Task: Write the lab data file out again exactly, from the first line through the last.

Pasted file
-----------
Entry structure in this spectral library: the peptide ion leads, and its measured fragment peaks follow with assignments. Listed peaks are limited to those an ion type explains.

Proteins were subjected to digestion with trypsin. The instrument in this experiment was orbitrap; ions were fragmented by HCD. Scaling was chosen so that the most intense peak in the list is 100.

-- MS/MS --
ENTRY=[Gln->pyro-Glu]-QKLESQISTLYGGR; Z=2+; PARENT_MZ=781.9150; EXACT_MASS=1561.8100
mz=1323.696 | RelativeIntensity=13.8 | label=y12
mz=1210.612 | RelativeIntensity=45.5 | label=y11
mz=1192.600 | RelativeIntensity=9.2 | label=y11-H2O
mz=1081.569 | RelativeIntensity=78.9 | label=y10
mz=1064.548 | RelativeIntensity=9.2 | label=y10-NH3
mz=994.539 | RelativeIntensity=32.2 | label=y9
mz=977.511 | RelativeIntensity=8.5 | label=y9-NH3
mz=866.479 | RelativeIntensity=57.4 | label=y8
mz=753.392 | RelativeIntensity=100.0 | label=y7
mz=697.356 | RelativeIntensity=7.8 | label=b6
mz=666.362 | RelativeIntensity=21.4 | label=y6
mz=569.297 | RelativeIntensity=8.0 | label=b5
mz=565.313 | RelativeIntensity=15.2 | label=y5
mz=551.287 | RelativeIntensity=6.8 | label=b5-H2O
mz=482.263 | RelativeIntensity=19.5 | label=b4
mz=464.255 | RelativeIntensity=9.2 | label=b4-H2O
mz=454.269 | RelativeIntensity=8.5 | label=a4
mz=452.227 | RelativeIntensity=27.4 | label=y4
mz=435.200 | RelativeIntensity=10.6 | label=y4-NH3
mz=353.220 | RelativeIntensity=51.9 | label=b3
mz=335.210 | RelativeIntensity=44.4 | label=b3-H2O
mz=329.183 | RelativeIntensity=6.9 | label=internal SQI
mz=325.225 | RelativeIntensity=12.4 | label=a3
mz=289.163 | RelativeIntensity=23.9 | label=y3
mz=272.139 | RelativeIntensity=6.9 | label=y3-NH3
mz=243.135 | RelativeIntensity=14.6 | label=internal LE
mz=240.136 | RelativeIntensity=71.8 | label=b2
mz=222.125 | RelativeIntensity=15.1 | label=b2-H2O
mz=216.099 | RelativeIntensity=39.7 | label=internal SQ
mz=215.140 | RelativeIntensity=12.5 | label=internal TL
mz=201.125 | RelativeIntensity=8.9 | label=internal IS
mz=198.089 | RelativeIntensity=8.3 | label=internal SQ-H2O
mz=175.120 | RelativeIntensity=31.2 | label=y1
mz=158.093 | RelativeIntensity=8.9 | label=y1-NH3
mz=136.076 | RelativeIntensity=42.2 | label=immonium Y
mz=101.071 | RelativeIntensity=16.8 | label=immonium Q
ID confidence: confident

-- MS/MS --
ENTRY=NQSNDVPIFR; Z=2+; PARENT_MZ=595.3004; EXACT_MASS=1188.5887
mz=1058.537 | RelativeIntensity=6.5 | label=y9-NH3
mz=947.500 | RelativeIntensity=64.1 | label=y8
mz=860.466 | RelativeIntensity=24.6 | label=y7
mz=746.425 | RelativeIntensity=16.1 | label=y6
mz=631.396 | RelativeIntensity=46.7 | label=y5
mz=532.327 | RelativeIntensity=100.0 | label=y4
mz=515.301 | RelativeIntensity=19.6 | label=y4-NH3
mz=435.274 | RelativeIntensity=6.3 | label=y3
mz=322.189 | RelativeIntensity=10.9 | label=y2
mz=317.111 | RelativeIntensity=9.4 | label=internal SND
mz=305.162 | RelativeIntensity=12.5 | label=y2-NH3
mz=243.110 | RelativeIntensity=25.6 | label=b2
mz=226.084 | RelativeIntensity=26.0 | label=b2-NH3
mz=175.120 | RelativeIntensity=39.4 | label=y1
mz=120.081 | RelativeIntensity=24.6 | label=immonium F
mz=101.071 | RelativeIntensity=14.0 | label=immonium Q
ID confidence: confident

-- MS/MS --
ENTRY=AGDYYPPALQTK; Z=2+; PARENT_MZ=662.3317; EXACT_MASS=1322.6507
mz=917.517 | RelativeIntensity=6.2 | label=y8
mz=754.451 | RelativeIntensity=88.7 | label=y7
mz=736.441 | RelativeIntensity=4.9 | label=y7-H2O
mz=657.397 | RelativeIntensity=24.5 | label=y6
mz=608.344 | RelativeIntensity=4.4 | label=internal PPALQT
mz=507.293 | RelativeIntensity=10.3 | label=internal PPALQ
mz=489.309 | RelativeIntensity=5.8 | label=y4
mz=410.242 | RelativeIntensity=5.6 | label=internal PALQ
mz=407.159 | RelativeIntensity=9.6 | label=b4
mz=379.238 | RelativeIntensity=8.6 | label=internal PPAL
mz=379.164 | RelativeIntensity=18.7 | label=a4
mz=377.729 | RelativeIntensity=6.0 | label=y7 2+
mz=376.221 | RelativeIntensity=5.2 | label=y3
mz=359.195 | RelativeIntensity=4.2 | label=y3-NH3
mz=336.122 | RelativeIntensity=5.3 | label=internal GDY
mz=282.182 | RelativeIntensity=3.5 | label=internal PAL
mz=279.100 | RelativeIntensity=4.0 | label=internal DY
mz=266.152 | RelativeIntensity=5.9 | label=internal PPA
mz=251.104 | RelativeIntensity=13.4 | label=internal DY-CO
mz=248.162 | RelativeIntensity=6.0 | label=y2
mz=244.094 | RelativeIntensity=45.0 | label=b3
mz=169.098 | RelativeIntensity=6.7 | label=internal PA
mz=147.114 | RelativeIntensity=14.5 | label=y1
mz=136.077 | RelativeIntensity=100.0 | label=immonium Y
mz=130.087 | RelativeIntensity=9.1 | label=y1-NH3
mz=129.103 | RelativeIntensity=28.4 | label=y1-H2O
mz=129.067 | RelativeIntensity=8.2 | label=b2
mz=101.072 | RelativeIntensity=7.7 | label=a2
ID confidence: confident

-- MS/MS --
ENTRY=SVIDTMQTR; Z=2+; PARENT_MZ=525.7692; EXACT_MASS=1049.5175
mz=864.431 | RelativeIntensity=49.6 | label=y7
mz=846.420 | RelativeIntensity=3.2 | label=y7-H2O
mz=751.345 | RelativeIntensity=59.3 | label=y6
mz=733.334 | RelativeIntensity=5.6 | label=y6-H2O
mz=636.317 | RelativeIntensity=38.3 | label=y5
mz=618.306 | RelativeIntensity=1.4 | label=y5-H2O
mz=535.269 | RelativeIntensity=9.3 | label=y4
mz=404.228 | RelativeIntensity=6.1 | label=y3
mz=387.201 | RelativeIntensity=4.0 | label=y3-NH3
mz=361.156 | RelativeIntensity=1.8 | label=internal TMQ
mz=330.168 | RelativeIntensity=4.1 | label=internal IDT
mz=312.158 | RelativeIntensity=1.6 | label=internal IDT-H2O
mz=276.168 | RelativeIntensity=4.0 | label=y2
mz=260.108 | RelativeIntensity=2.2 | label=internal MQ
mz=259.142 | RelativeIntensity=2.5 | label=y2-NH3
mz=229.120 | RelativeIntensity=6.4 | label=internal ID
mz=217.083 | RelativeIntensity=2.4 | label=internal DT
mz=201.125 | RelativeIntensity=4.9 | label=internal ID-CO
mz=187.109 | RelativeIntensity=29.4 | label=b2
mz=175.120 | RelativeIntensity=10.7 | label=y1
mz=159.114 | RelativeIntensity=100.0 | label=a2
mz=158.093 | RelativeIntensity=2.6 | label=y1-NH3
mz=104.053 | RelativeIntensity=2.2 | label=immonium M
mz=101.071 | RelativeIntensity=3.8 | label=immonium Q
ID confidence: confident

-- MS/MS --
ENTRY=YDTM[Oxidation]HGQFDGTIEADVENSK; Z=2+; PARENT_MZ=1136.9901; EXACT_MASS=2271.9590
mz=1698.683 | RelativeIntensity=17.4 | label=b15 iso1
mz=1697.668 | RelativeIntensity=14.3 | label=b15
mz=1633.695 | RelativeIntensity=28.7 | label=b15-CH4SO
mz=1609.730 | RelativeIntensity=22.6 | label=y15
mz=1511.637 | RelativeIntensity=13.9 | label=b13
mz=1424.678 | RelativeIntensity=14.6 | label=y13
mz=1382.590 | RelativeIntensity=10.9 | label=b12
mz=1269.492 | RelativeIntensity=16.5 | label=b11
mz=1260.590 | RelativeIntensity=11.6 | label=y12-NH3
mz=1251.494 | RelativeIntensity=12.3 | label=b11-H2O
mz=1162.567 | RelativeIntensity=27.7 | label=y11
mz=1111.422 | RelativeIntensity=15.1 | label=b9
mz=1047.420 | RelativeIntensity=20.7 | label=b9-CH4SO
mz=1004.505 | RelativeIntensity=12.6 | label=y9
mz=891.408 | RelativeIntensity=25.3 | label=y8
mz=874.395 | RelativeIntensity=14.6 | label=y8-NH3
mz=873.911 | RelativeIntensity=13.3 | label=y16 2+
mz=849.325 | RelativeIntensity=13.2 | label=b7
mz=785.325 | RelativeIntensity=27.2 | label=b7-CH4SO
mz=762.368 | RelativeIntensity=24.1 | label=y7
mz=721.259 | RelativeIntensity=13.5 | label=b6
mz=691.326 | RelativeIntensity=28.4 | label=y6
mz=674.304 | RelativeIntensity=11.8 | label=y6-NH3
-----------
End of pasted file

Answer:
Entry structure in this spectral library: the peptide ion leads, and its measured fragment peaks follow with assignments. Listed peaks are limited to those an ion type explains.

Proteins were subjected to digestion with trypsin. The instrument in this experiment was orbitrap; ions were fragmented by HCD. Scaling was chosen so that the most intense peak in the list is 100.

-- MS/MS --
ENTRY=[Gln->pyro-Glu]-QKLESQISTLYGGR; Z=2+; PARENT_MZ=781.9150; EXACT_MASS=1561.8100
mz=1323.696 | RelativeIntensity=13.8 | label=y12
mz=1210.612 | RelativeIntensity=45.5 | label=y11
mz=1192.600 | RelativeIntensity=9.2 | label=y11-H2O
mz=1081.569 | RelativeIntensity=78.9 | label=y10
mz=1064.548 | RelativeIntensity=9.2 | label=y10-NH3
mz=994.539 | RelativeIntensity=32.2 | label=y9
mz=977.511 | RelativeIntensity=8.5 | label=y9-NH3
mz=866.479 | RelativeIntensity=57.4 | label=y8
mz=753.392 | RelativeIntensity=100.0 | label=y7
mz=697.356 | RelativeIntensity=7.8 | label=b6
mz=666.362 | RelativeIntensity=21.4 | label=y6
mz=569.297 | RelativeIntensity=8.0 | label=b5
mz=565.313 | RelativeIntensity=15.2 | label=y5
mz=551.287 | RelativeIntensity=6.8 | label=b5-H2O
mz=482.263 | RelativeIntensity=19.5 | label=b4
mz=464.255 | RelativeIntensity=9.2 | label=b4-H2O
mz=454.269 | RelativeIntensity=8.5 | label=a4
mz=452.227 | RelativeIntensity=27.4 | label=y4
mz=435.200 | RelativeIntensity=10.6 | label=y4-NH3
mz=353.220 | RelativeIntensity=51.9 | label=b3
mz=335.210 | RelativeIntensity=44.4 | label=b3-H2O
mz=329.183 | RelativeIntensity=6.9 | label=internal SQI
mz=325.225 | RelativeIntensity=12.4 | label=a3
mz=289.163 | RelativeIntensity=23.9 | label=y3
mz=272.139 | RelativeIntensity=6.9 | label=y3-NH3
mz=243.135 | RelativeIntensity=14.6 | label=internal LE
mz=240.136 | RelativeIntensity=71.8 | label=b2
mz=222.125 | RelativeIntensity=15.1 | label=b2-H2O
mz=216.099 | RelativeIntensity=39.7 | label=internal SQ
mz=215.140 | RelativeIntensity=12.5 | label=internal TL
mz=201.125 | RelativeIntensity=8.9 | label=internal IS
mz=198.089 | RelativeIntensity=8.3 | label=internal SQ-H2O
mz=175.120 | RelativeIntensity=31.2 | label=y1
mz=158.093 | RelativeIntensity=8.9 | label=y1-NH3
mz=136.076 | RelativeIntensity=42.2 | label=immonium Y
mz=101.071 | RelativeIntensity=16.8 | label=immonium Q
ID confidence: confident

-- MS/MS --
ENTRY=NQSNDVPIFR; Z=2+; PARENT_MZ=595.3004; EXACT_MASS=1188.5887
mz=1058.537 | RelativeIntensity=6.5 | label=y9-NH3
mz=947.500 | RelativeIntensity=64.1 | label=y8
mz=860.466 | RelativeIntensity=24.6 | label=y7
mz=746.425 | RelativeIntensity=16.1 | label=y6
mz=631.396 | RelativeIntensity=46.7 | label=y5
mz=532.327 | RelativeIntensity=100.0 | label=y4
mz=515.301 | RelativeIntensity=19.6 | label=y4-NH3
mz=435.274 | RelativeIntensity=6.3 | label=y3
mz=322.189 | RelativeIntensity=10.9 | label=y2
mz=317.111 | RelativeIntensity=9.4 | label=internal SND
mz=305.162 | RelativeIntensity=12.5 | label=y2-NH3
mz=243.110 | RelativeIntensity=25.6 | label=b2
mz=226.084 | RelativeIntensity=26.0 | label=b2-NH3
mz=175.120 | RelativeIntensity=39.4 | label=y1
mz=120.081 | RelativeIntensity=24.6 | label=immonium F
mz=101.071 | RelativeIntensity=14.0 | label=immonium Q
ID confidence: confident

-- MS/MS --
ENTRY=AGDYYPPALQTK; Z=2+; PARENT_MZ=662.3317; EXACT_MASS=1322.6507
mz=917.517 | RelativeIntensity=6.2 | label=y8
mz=754.451 | RelativeIntensity=88.7 | label=y7
mz=736.441 | RelativeIntensity=4.9 | label=y7-H2O
mz=657.397 | RelativeIntensity=24.5 | label=y6
mz=608.344 | RelativeIntensity=4.4 | label=internal PPALQT
mz=507.293 | RelativeIntensity=10.3 | label=internal PPALQ
mz=489.309 | RelativeIntensity=5.8 | label=y4
mz=410.242 | RelativeIntensity=5.6 | label=internal PALQ
mz=407.159 | RelativeIntensity=9.6 | label=b4
mz=379.238 | RelativeIntensity=8.6 | label=internal PPAL
mz=379.164 | RelativeIntensity=18.7 | label=a4
mz=377.729 | RelativeIntensity=6.0 | label=y7 2+
mz=376.221 | RelativeIntensity=5.2 | label=y3
mz=359.195 | RelativeIntensity=4.2 | label=y3-NH3
mz=336.122 | RelativeIntensity=5.3 | label=internal GDY
mz=282.182 | RelativeIntensity=3.5 | label=internal PAL
mz=279.100 | RelativeIntensity=4.0 | label=internal DY
mz=266.152 | RelativeIntensity=5.9 | label=internal PPA
mz=251.104 | RelativeIntensity=13.4 | label=internal DY-CO
mz=248.162 | RelativeIntensity=6.0 | label=y2
mz=244.094 | RelativeIntensity=45.0 | label=b3
mz=169.098 | RelativeIntensity=6.7 | label=internal PA
mz=147.114 | RelativeIntensity=14.5 | label=y1
mz=136.077 | RelativeIntensity=100.0 | label=immonium Y
mz=130.087 | RelativeIntensity=9.1 | label=y1-NH3
mz=129.103 | RelativeIntensity=28.4 | label=y1-H2O
mz=129.067 | RelativeIntensity=8.2 | label=b2
mz=101.072 | RelativeIntensity=7.7 | label=a2
ID confidence: confident

-- MS/MS --
ENTRY=SVIDTMQTR; Z=2+; PARENT_MZ=525.7692; EXACT_MASS=1049.5175
mz=864.431 | RelativeIntensity=49.6 | label=y7
mz=846.420 | RelativeIntensity=3.2 | label=y7-H2O
mz=751.345 | RelativeIntensity=59.3 | label=y6
mz=733.334 | RelativeIntensity=5.6 | label=y6-H2O
mz=636.317 | RelativeIntensity=38.3 | label=y5
mz=618.306 | RelativeIntensity=1.4 | label=y5-H2O
mz=535.269 | RelativeIntensity=9.3 | label=y4
mz=404.228 | RelativeIntensity=6.1 | label=y3
mz=387.201 | RelativeIntensity=4.0 | label=y3-NH3
mz=361.156 | RelativeIntensity=1.8 | label=internal TMQ
mz=330.168 | RelativeIntensity=4.1 | label=internal IDT
mz=312.158 | RelativeIntensity=1.6 | label=internal IDT-H2O
mz=276.168 | RelativeIntensity=4.0 | label=y2
mz=260.108 | RelativeIntensity=2.2 | label=internal MQ
mz=259.142 | RelativeIntensity=2.5 | label=y2-NH3
mz=229.120 | RelativeIntensity=6.4 | label=internal ID
mz=217.083 | RelativeIntensity=2.4 | label=internal DT
mz=201.125 | RelativeIntensity=4.9 | label=internal ID-CO
mz=187.109 | RelativeIntensity=29.4 | label=b2
mz=175.120 | RelativeIntensity=10.7 | label=y1
mz=159.114 | RelativeIntensity=100.0 | label=a2
mz=158.093 | RelativeIntensity=2.6 | label=y1-NH3
mz=104.053 | RelativeIntensity=2.2 | label=immonium M
mz=101.071 | RelativeIntensity=3.8 | label=immonium Q
ID confidence: confident

-- MS/MS --
ENTRY=YDTM[Oxidation]HGQFDGTIEADVENSK; Z=2+; PARENT_MZ=1136.9901; EXACT_MASS=2271.9590
mz=1698.683 | RelativeIntensity=17.4 | label=b15 iso1
mz=1697.668 | RelativeIntensity=14.3 | label=b15
mz=1633.695 | RelativeIntensity=28.7 | label=b15-CH4SO
mz=1609.730 | RelativeIntensity=22.6 | label=y15
mz=1511.637 | RelativeIntensity=13.9 | label=b13
mz=1424.678 | RelativeIntensity=14.6 | label=y13
mz=1382.590 | RelativeIntensity=10.9 | label=b12
mz=1269.492 | RelativeIntensity=16.5 | label=b11
mz=1260.590 | RelativeIntensity=11.6 | label=y12-NH3
mz=1251.494 | RelativeIntensity=12.3 | label=b11-H2O
mz=1162.567 | RelativeIntensity=27.7 | label=y11
mz=1111.422 | RelativeIntensity=15.1 | label=b9
mz=1047.420 | RelativeIntensity=20.7 | label=b9-CH4SO
mz=1004.505 | RelativeIntensity=12.6 | label=y9
mz=891.408 | RelativeIntensity=25.3 | label=y8
mz=874.395 | RelativeIntensity=14.6 | label=y8-NH3
mz=873.911 | RelativeIntensity=13.3 | label=y16 2+
mz=849.325 | RelativeIntensity=13.2 | label=b7
mz=785.325 | RelativeIntensity=27.2 | label=b7-CH4SO
mz=762.368 | RelativeIntensity=24.1 | label=y7
mz=721.259 | RelativeIntensity=13.5 | label=b6
mz=691.326 | RelativeIntensity=28.4 | label=y6
mz=674.304 | RelativeIntensity=11.8 | label=y6-NH3